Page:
Number 349 - The Story of the Filipino Pepsi Riots
How a simple promotional campaign ended in five deaths
In February of 1992 Pepsi Phillipines launched the Number Fever promotion - a rewards campaign in which they printed a three digit number and a security code onto the backs of Pepsi brand bottle caps in the Phillipines. Seems innocent right? This is the story of how that simple rewards campaign turned into riots, overturned trucks, five deaths and years of litigation for the soda giant.
At first, the promotional campaign was wildly successful for the company. Sales went up by 40% and Pepsi’s market share increased from 4 to 24.9%.
Then, on May 25th, 1992 Pepsi announced the winners of its Number Fever promotion. Most winners would win small rewards of one hundred pesos (roughly $5). But with a little luck, anyone could win one million pesos (roughly $37,000). What Pepsi didn’t realize was that because of a computer error, everyone became the grant prize winner.
Pepsi had intended to print the winning number on only two bottle caps. However, due to a computer error eight hundred thousand copies of the winning number 349 were in circulation. The fact that only two of the eight hundred thousand had a security code mattered little to Filipinos who, after watching the nightly news, were shocked and elated to have won the grand prize.
Thousands of Filipinos arrived at Pepsi plants to collect their money but were turned away for not having the correct security code - even though Pepsi had not previously stated anything about a security code in its contest rules.
Many of the Filipinos were probably like Victoria Angelo who, as reported in a Los Angeles Times story from 1993, screamed "we are a millionare!" after watching the nightly news. Angelo had five children and a husband who worked for $4 a day. She had dreamed about how the prize winnings could change her life.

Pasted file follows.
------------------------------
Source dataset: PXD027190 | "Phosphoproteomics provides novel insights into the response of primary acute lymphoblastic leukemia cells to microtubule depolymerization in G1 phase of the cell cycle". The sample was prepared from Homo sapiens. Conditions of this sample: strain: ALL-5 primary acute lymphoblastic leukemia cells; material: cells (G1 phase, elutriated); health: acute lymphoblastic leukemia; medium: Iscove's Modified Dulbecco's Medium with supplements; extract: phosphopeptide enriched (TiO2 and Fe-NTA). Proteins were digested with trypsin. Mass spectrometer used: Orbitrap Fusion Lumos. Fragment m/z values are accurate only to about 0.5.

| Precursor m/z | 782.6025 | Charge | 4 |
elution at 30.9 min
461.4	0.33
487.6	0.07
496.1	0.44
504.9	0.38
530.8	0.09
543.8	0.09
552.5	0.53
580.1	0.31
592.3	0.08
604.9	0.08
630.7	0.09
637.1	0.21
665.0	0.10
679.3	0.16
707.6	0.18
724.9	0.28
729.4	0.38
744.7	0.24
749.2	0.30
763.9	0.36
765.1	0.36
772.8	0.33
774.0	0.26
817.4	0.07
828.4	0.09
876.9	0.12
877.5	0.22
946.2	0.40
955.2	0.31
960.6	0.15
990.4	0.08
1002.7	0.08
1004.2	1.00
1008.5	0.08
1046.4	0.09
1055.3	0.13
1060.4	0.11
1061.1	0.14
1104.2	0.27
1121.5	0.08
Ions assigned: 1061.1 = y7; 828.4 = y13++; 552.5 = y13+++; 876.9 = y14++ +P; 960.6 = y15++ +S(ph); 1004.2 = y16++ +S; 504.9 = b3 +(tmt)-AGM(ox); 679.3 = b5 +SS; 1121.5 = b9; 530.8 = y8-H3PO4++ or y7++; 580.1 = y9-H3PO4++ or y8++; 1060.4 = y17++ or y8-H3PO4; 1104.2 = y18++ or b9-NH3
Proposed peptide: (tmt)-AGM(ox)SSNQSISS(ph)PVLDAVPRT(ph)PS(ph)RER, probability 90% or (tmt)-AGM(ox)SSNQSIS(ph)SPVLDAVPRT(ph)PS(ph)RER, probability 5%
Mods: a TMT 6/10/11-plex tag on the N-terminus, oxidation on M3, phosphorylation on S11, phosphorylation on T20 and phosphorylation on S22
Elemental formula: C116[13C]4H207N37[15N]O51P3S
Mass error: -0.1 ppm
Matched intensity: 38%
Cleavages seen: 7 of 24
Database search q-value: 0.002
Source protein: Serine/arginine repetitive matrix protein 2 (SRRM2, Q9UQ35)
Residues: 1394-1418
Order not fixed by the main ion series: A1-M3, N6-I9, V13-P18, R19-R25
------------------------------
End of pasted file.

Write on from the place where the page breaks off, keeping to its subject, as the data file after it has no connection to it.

Pepsi ultimately agreed to pay $18 to each winner. A total of $10 million was paid in compensation to over half a million people. Pepsi had originally planned to spend just $2 million on the promotional campaign.
Many angry citizens rejected this gesture of "good will" and instead turned to organized boycotts. Some threw Molotov cocktails into Pepsi headquarters and overturned between 34 to 37 trucks.
Citizens even forming a consumer group called the 349 Alliance - which organized protests outside of Pepsi headquarters and Filipino government offices.
Pepsi President Christopher Sinclair was so shook that he flew to Manila and is described by an aide as pleading with then President Fidel V. Ramos for help.
The victims of the more violent protests were largely regular people. One Molotov cocktail bounced off a truck and killed a school teacher and her child. During another protest a grenade launched into a Davaho warehouse killed three workers.
According to an article on Mental Floss, one protester named Paciencia Salem is quoted as saying "Even if I die here, my ghost will come to fight Pepsi...It is their mistake. Not our mistake. And now they won't pay."
Speculations emerged in 1993 that bombings and riots were not at the hands of protesters, but had been organized by Pepsi itself in an effort to label the protestors as terrorists and preserve their position in court.
These speculations erupted after Artemio Sacaguing, chief of the countries organized crime unit of the National Bureau of Investigation, published a brief in which a security guard working for Pepsi reported that he knew of three individuals hired by the company to damage Pepsi property. Senator Macapagal Arroyo discredited this theory, but suggested that rival bottling companies may have been responsible for some of the damage.
The incident resulted in 689 civil lawsuits and 5200 complaints. In 2006 the Supreme Court in the Phillipines ended the legal debate when it determined that Pepsi was not required to payout the winning amount to prize winners.
This is the story of how a simple number - 349 - resulted in widespread turbulence. It's a cautionary tale of how stoking peoples hopes, a hope tucked away in bottle cap after bottle cap, can result in broken dreams, overturned trucks, and lawsuits.
Rossen, Jake. "The Computer Error That Led to a Country Declaring War on Pepsi" Mental Floss, 27 September 2018. https://www.mentalfloss.com/article/558202/pepsi-number-fever-promotion-failure-philippines
Times, L. "Blunder turns to anti-Pepsi fever as FILIPINOS demand their contest prizes" Los Angeles Times, 24 October 1992. Retrieved March 20, 2021, from https://www.baltimoresun.com/news/bs-xpm-1993-07-27-1993208127-story.html
Teves, Oliver. "A PEPSI GIVEAWAY, GONE WRONG - The Washington Post." Washington Post, 29 July 1993. https://www.washingtonpost.com/archive/business/1993/07/29/a-pepsi-giveaway-gone-wrong/1a6af4b1-2b6f-4e5a-9b1d-5dc6799ac2af/